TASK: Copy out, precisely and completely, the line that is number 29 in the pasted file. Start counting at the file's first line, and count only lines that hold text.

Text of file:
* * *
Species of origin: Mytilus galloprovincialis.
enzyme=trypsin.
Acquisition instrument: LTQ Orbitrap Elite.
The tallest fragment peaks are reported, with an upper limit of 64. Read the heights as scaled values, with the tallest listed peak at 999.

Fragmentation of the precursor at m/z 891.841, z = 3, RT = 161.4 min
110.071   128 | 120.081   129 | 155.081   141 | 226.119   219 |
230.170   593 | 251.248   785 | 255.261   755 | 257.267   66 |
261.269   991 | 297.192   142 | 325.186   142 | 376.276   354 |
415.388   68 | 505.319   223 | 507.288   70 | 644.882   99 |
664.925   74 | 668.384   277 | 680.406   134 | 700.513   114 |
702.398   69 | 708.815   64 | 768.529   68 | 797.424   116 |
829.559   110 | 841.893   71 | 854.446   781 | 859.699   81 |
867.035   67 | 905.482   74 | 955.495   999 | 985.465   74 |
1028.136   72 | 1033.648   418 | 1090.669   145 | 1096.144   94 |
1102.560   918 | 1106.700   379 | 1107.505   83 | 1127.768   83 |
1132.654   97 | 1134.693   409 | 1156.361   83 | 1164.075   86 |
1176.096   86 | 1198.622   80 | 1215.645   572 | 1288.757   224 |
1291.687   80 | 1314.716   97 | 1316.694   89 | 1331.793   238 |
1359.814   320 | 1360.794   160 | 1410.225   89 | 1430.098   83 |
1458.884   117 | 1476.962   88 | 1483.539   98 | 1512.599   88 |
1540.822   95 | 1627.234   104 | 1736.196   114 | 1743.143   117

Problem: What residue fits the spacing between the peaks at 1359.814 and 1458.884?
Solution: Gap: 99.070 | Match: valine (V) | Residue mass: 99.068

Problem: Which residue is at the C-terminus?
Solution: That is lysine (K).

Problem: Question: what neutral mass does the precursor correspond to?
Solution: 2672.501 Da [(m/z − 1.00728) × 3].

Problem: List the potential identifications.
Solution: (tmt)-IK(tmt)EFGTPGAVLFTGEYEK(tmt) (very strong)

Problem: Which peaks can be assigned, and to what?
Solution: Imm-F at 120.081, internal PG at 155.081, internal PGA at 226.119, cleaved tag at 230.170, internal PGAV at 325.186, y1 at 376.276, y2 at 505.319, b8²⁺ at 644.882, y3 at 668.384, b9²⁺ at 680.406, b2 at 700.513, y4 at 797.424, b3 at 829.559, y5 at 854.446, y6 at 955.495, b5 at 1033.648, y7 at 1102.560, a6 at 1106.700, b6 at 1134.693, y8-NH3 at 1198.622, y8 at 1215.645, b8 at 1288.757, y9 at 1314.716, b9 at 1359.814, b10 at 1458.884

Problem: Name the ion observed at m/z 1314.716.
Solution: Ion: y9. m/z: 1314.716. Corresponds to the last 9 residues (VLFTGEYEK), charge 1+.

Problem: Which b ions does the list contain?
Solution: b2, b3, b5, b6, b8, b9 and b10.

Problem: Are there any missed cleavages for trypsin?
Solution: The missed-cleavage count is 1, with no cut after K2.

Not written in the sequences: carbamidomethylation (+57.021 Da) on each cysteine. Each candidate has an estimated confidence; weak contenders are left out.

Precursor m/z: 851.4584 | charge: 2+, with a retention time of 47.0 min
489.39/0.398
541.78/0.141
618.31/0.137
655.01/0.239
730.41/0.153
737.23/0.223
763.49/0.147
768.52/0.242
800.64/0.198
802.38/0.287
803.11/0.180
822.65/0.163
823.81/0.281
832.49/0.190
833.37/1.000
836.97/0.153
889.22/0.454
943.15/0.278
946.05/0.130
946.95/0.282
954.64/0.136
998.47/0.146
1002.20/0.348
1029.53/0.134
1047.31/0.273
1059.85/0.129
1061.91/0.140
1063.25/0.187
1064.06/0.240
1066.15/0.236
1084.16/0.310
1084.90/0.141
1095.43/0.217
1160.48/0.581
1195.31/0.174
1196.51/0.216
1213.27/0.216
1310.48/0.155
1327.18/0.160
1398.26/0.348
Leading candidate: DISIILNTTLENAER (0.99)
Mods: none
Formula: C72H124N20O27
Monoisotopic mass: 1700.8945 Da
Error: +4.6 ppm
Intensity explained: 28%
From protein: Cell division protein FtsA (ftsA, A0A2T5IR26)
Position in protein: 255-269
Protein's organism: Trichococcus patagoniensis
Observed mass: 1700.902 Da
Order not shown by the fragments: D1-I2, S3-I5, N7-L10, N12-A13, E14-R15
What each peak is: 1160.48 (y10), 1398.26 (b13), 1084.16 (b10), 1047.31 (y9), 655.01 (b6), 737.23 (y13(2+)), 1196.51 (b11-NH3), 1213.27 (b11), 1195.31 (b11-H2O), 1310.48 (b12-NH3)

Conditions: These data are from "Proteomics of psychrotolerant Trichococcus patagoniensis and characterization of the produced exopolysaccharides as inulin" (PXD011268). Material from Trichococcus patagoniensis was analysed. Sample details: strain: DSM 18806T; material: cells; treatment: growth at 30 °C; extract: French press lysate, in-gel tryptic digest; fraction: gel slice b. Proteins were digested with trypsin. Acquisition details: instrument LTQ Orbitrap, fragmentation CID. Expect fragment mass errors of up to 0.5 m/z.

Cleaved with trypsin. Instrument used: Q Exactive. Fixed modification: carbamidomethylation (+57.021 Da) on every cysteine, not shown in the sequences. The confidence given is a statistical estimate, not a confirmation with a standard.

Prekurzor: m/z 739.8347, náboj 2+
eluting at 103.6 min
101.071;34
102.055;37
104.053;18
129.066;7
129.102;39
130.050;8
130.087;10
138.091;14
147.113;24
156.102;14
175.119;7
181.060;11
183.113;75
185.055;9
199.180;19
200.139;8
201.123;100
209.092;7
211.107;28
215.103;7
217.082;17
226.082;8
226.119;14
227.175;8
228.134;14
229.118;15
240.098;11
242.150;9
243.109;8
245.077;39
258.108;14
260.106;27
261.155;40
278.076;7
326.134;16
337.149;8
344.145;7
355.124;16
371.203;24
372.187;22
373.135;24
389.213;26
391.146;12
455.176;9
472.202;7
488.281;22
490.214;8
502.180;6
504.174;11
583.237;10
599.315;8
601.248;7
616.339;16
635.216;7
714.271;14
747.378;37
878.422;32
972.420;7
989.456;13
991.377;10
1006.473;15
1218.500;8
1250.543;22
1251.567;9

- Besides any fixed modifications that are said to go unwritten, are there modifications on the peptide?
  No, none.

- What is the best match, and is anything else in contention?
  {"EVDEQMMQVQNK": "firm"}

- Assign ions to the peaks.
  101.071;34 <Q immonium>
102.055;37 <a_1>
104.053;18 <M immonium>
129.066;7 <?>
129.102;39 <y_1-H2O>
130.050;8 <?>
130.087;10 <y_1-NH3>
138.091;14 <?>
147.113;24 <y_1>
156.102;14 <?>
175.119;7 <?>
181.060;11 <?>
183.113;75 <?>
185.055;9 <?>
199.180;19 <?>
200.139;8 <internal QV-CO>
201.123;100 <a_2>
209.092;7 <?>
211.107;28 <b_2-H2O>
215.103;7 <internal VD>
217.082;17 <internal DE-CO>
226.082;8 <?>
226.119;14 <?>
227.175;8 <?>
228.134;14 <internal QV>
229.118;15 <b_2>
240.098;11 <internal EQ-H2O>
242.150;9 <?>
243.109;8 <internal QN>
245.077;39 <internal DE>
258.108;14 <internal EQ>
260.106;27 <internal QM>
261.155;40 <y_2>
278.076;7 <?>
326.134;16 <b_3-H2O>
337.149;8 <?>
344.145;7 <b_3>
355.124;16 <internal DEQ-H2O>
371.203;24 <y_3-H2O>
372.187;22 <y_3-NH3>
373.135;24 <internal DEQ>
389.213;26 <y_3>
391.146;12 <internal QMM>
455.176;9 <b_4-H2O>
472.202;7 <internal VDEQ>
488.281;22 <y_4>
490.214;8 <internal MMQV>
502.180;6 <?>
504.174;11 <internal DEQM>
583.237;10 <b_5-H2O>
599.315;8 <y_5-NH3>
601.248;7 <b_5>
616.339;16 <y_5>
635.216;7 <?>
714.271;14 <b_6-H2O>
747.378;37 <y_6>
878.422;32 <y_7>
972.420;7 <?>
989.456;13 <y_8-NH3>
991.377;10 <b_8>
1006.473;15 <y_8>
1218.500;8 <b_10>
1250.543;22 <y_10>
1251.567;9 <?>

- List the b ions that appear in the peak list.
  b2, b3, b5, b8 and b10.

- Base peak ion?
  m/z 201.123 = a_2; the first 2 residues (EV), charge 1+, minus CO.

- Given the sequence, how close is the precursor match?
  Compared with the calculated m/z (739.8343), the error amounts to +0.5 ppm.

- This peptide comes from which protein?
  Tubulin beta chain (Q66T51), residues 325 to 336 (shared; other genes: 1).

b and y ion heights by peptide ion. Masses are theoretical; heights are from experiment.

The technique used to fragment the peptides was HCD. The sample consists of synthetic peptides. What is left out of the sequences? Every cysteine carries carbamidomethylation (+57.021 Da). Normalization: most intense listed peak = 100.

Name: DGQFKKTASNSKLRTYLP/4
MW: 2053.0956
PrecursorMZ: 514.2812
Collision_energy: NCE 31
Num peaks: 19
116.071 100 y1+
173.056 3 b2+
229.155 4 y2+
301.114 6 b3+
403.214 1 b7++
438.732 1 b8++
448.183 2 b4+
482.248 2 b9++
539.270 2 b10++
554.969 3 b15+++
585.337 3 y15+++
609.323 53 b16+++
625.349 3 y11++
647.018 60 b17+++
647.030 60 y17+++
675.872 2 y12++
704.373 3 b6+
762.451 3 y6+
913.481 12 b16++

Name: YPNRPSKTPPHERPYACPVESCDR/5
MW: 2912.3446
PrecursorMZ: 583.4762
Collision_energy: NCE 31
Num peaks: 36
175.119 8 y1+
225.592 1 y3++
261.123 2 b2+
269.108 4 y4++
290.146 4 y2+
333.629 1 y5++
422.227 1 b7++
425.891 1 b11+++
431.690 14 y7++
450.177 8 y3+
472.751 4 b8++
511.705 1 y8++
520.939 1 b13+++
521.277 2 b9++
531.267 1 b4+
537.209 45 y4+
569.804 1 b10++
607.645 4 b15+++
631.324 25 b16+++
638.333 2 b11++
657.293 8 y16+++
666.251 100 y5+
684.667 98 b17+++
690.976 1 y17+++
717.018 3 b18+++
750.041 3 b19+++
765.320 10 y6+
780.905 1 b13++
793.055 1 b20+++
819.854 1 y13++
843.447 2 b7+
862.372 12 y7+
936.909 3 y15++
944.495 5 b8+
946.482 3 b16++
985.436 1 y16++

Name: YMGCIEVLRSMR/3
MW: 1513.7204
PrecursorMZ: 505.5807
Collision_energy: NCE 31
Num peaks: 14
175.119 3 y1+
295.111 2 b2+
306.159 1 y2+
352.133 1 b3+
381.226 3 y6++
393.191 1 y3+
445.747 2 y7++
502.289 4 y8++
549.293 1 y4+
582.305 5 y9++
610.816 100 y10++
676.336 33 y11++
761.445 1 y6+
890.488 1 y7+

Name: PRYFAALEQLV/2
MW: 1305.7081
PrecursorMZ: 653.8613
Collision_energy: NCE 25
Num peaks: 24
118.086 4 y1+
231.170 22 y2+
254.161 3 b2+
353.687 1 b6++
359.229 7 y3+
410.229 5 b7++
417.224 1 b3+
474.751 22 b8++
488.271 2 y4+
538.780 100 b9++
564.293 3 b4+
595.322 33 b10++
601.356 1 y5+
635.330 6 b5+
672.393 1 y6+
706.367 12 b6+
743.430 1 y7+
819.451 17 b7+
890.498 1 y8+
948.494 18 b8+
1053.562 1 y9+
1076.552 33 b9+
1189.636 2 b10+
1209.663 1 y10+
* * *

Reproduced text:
Solution: (tmt)-IK(tmt)EFGTPGAVLFTGEYEK(tmt) (very strong)